The debate of whether shorter work weeks lead to better business efficiency has been the subject of debates for decades, with actual implementation of significantly shorter work weeks beginning 13 years ago in Sweden when Toyota’s service centre in Gothenburg implemented 30-hour work weeks in 2002.
The argument against shorter work weeks have been centred around:
- Shorter work weeks translate into lower production due to fewer hours put into work.
- Unnecessary costs are incurred if workers are paid the same salaries for doing less work.
However, research and experiments by employers reveal convincing arguments for shorter work weeks.
Longer work weeks do not necessarily translate to more productivity:
Happier staff are more productive staff:
Motivated workers are productive workers. The less over worked and subsequently more rested the worker, the happier the worker is. This was further buttressed by the performances in Toyota’s service centre on the Swedish west coast which reports happier staff, lower staff turnover, and higher profits in response to the implementation of 30- hour work weeks.
Burn out and fatigue lead to sub-par performances:
It isn’t rocket science really. There is only so much the human mind can do, after which it cannot surpass certain performance standards which reduce as time goes on – basically the law of diminishing resources. Well rested workers are generally more productive on average per hour, and are more likely to produce better results than tired, exhausted workers.
Shorter work weeks are actually more productive than longer work weeks:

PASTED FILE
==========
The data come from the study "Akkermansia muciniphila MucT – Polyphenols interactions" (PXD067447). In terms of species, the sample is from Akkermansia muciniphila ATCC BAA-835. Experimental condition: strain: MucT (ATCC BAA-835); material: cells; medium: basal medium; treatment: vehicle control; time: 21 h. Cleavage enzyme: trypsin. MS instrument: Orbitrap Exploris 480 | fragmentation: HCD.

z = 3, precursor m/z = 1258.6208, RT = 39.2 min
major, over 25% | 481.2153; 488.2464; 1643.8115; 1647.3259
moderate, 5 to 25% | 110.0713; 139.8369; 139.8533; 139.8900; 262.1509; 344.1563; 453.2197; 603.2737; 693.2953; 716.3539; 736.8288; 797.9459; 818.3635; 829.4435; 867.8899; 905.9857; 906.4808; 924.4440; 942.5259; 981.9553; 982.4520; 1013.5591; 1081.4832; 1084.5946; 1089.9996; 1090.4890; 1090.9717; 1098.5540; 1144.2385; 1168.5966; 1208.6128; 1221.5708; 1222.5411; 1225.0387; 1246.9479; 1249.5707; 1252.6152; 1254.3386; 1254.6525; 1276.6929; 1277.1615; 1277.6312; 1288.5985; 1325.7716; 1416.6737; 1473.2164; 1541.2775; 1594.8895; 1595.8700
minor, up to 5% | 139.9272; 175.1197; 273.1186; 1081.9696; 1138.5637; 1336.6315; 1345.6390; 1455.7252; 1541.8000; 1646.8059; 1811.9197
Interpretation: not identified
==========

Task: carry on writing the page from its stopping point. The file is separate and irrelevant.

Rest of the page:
As unlikely as it seems, reports have gathered that shorter work weeks actually translate to better productive use of time and resources than longer work weeks. According to OECD data on output per working hours across the world’s richest countries, higher productivity correlates with shorter working hours.
Having shifts of part time staff could provide a balance between shorter working hours and pay:
With the reluctance of employers to implement shorter work weeks based on an unwillingness to pay more wages for less work, implementing various shifts of rotating workers could do the trick. This will keep workers rested and fresh, better able to use working hours more effectively, less prone to makes mistakes and costly errors, and yet not be overpaid for putting in shorter shifts.
This sort of attitude of getting more productivity is one that should seem attractive to businesses in the start-up phase, as the cost of employees can have an impact on cash flow. Those who want to see if they have an entrepreneurial mind-set should take this into account before they try to get their idea off the ground.
Perhaps the biggest obstacle is the mental culture which assumes that longer hours translate to more effective business. This is not taking into account the effects of stress, wear, and tear, the increasing inefficiency when human capital are stretched beyond their optimum working capacity, and the expenses involved in recruiting and training new staff- as a result of the higher staff turnover that are a direct consequence of longer work weeks. Shorter, more flexible work weeks are becoming more common, without the feared drop in production efficiency- dispelling the long-standing notion that longer always means better.